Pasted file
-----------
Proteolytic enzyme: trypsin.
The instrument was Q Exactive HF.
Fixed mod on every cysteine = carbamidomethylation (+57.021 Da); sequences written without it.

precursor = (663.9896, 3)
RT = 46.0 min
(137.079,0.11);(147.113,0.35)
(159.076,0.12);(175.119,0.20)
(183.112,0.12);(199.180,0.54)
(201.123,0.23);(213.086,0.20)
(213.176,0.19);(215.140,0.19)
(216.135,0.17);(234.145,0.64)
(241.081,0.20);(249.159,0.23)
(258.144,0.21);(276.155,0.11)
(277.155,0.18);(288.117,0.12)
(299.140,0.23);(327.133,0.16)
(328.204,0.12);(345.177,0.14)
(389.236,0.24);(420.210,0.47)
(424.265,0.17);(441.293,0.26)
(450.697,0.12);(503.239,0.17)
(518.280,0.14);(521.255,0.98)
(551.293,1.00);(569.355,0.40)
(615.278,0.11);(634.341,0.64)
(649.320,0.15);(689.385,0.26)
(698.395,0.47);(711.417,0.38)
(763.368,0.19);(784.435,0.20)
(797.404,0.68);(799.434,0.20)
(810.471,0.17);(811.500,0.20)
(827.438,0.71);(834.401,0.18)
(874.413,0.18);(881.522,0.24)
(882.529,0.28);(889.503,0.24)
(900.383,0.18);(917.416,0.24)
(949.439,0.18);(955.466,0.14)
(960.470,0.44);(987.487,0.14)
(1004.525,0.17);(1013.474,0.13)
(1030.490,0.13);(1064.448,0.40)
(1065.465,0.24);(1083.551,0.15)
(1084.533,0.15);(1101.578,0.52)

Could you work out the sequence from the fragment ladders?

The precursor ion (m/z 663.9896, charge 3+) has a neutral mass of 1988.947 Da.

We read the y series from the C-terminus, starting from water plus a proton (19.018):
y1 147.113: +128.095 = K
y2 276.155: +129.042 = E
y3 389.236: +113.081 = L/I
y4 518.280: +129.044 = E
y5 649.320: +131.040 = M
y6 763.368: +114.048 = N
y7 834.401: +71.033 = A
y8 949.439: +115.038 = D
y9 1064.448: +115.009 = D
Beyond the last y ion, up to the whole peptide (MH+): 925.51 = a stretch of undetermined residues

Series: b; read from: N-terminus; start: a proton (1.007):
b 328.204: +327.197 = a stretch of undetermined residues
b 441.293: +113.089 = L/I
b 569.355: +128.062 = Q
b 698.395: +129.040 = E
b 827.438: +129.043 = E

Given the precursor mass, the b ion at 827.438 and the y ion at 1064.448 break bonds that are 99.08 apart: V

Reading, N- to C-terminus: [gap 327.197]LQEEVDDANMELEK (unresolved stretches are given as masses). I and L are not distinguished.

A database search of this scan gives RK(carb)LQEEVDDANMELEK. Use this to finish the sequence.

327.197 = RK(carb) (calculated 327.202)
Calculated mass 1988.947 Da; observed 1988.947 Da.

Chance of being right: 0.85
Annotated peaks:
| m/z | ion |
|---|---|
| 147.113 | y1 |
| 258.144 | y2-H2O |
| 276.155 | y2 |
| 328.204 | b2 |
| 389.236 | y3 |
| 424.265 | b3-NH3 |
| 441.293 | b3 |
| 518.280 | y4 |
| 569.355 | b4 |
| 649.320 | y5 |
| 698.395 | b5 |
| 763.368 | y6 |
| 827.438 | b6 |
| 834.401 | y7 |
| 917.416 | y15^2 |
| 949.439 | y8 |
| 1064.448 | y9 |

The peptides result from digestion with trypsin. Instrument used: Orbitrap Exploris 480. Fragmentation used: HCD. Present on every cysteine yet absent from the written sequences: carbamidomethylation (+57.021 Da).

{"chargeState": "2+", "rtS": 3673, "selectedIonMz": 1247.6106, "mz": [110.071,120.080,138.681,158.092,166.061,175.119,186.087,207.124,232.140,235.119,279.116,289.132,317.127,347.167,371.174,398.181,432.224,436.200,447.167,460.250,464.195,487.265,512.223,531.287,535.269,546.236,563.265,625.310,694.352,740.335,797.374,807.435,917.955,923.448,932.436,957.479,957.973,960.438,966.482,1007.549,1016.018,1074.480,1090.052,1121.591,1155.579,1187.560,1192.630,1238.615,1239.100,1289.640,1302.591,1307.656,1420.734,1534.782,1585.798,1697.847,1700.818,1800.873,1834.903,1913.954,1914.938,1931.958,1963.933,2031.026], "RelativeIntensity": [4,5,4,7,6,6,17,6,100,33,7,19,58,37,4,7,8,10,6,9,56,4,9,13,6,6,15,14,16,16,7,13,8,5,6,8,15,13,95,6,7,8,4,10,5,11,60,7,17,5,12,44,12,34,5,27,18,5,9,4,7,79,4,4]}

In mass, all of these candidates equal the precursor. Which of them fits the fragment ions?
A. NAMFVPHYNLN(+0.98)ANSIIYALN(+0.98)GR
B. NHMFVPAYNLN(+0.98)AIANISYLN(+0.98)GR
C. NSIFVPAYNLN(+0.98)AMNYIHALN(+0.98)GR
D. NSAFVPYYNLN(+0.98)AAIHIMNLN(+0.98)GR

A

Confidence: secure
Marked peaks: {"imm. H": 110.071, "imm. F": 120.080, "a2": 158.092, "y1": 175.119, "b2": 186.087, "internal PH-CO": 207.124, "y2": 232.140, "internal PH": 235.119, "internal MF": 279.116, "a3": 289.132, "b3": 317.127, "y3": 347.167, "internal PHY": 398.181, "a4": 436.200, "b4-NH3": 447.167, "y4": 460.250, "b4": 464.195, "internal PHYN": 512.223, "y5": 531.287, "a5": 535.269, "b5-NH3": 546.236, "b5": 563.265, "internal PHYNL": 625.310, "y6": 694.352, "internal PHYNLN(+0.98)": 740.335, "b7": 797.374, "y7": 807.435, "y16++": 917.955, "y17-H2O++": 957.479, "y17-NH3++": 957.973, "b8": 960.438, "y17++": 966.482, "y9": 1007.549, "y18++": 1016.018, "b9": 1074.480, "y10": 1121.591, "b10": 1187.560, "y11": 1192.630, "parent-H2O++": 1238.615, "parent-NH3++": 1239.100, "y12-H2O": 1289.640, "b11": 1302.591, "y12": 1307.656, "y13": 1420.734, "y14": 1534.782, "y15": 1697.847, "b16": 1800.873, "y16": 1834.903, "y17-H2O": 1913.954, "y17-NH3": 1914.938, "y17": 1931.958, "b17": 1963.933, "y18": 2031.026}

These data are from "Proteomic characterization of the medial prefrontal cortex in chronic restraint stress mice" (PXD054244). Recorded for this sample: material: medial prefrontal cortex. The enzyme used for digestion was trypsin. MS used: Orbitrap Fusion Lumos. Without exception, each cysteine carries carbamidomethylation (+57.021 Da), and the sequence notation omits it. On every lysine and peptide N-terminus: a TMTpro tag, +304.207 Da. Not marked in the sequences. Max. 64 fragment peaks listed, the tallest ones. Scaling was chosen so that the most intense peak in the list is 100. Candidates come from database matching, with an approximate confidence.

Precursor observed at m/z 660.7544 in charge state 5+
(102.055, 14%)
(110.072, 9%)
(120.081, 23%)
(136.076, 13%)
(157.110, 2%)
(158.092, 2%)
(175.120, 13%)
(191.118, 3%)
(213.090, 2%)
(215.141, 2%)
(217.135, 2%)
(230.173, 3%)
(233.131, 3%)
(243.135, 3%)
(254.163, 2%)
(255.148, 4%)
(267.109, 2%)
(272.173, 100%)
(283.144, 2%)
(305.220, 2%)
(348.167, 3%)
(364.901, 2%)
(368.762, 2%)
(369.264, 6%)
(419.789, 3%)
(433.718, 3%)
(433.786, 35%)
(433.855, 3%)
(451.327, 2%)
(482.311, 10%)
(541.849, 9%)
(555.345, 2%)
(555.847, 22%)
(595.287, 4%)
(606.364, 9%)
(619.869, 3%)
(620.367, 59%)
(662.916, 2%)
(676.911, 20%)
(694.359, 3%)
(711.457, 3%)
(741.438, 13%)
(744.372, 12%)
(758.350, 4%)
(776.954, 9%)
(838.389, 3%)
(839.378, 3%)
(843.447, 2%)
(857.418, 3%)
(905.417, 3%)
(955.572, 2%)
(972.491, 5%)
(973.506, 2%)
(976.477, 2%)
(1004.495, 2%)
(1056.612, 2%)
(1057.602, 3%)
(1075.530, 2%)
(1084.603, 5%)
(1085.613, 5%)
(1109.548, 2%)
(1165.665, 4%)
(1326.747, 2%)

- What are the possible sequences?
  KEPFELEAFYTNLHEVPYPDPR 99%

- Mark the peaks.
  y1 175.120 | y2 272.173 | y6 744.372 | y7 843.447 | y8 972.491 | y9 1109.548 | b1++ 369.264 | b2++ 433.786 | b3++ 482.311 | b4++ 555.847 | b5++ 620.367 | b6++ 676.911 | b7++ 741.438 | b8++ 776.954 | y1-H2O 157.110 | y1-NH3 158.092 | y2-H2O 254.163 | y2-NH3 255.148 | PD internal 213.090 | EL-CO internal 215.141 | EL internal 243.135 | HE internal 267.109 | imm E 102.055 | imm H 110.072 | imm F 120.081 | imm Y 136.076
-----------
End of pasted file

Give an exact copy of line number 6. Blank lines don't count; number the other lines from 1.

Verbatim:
(137.079,0.11);(147.113,0.35)